Making API calls using HTTP in Angular applications

May 29, 2017
by Rahil Shaikh
  • Top blockchain interview questions

Web applications need to communicate to the server to fetch the data to be displayed to the end-user. In Stateless SPA this is done by calling a REST API or a web service over HTTP.

We have already seen in one of our earlier tutorial, how we can communicate to the server in Angular 1X.

In this tutorial, we will see how we can make an API call via HTTP in Angular 2+ applications.

Angular 1 provided us with the $http service similarly in Angular 2 we have the HTTP module. The main difference, however, is that asynchronous events like API call always returned a promise or a callback, but in the case of Angular, the HTTP service returns an observable.

There are various advantages of using observables over promises, observables are lazy and won’t be invoked unless specifically subscribed, observable provides multiple events thereby giving more control, observables are cancellable and provide a lot of useful operators like map, forEach, reduce, etc. Observables are like promises + events.

Catching Up

So in our previous tutorial, we had created a simple Angular Application crazy-quotes that would display our quote. So let’s continue on that and make our crazy-quotes application more Dynamic.

If you are following along from the previous tutorial, you can clone the repo, others can just read along to learn how HTTP requests are made in Angular Application.

$ git clone

We will use a public API provided by This API will give us a daily random quote. So first let’s just test the API out.


We are interested in the quote and the author.

Making an HTTP call

Now let’s remove our static quote and get one via a remote request.

First, we have to import the required modules. Open up the-quote.component.ts

import { Component, OnInit } from '@angular/core';
/** New imports below */
import { Http, Response } from '@angular/http';
import { Observable } from 'rxjs/Observable';
import 'rxjs/add/operator/catch';
import 'rxjs/add/operator/map';
import 'rxjs/add/observable/throw';

Also, note that HttpModule should be included under imports in your app.modules.ts. Angular CLI has already done this for us.

Now let’s make a request and fetch our quote. First, we will initialize the http variable as private. Then, in our ngOnInit function we will call our API. Remember, the http service in Angular by default returns an observable of which we have discussed earlier in the tutorial.

import { Component, OnInit } from '@angular/core';
/** New imports below */
import { Http, Response } from '@angular/http';
import { Observable } from 'rxjs/Observable';
import 'rxjs/add/operator/catch';
import 'rxjs/add/operator/map';
import 'rxjs/add/observable/throw';

  selector: 'app-the-quote',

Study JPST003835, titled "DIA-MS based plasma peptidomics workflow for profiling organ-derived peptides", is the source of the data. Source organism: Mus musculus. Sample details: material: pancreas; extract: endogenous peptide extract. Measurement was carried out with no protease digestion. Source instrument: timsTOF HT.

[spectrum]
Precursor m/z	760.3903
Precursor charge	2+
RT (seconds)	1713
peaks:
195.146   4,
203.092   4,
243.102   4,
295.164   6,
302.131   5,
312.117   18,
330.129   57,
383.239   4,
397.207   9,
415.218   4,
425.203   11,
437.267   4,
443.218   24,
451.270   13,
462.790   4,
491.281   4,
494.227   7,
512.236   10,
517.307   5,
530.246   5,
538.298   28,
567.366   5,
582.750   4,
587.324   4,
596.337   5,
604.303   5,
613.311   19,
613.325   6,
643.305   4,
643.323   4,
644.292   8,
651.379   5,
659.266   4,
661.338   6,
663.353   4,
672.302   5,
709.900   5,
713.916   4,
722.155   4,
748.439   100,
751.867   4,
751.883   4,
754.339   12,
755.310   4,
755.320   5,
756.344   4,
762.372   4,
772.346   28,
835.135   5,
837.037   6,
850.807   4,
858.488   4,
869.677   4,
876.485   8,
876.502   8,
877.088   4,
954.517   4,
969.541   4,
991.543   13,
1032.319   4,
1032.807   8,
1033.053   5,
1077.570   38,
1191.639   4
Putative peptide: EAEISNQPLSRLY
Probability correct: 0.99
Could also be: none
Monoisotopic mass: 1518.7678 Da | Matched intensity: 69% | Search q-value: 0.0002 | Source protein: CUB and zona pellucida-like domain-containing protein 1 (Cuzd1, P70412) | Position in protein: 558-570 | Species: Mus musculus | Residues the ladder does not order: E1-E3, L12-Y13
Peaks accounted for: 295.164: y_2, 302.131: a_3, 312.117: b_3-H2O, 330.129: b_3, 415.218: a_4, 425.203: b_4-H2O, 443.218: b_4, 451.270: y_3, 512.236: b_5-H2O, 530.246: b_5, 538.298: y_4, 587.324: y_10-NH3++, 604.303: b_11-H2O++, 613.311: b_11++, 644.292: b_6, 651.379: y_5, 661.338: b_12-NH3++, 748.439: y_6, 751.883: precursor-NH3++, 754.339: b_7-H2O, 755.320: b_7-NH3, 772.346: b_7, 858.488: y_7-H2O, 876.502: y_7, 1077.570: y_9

templateUrl: './the-quote.component.html',
  styleUrls: ['./the-quote.component.css']
export class TheQuoteComponent implements OnInit {
  myQuote : any = {
    id: 1,
    quote: String,
    by: String
  constructor( private http: Http) {

  ngOnInit() {
    this.http.get('').map((res : Response)=>{
      return res.json();
    .catch((err: Response|any)=>{
      return Observable.throw(err.json());
      this.myQuote.quote = data.contents.quotes[0].quote; //set our myQuote Object = data.contents.quotes[0].author; //set our myQuote Object
    }, (err)=>{
      this.myQuote.quote = "Error in fetching data"; //set our myQuote Object = "Error in fetching data"; //set our myQuote Object


Run the app with ng serve.

The Http Class

Here is an overview on the Http class..

Http Class
class Http {
constructor(_backend: ConnectionBackend, _defaultOptions: RequestOptions)
request(url: string|Request, options?: RequestOptionsArgs) : Observable<Response>
get(url: string, options?: RequestOptionsArgs) : Observable<Response>
post(url: string, body: any, options?: RequestOptionsArgs) : Observable<Response>
put(url: string, body: any, options?: RequestOptionsArgs) : Observable<Response>
delete(url: string, options?: RequestOptionsArgs) : Observable<Response>
patch(url: string, body: any, options?: RequestOptionsArgs) : Observable<Response>
head(url: string, options?: RequestOptionsArgs) : Observable<Response>
options(url: string, options?: RequestOptionsArgs) : Observable<Response>

You can read more about it here.


This was the very basics of making HTTP requests in Angular applications. One might argue that HTTP requests should be moved to services and yes that is right, but we must learn one thing at a time. In our next tutorial, we will create an @Injectable service and move our HTTP request to it.

Further Links

  1. Learn Angular 2 From our Free Video Course on YouTube
  2. Learn Angular 2 by building 12 apps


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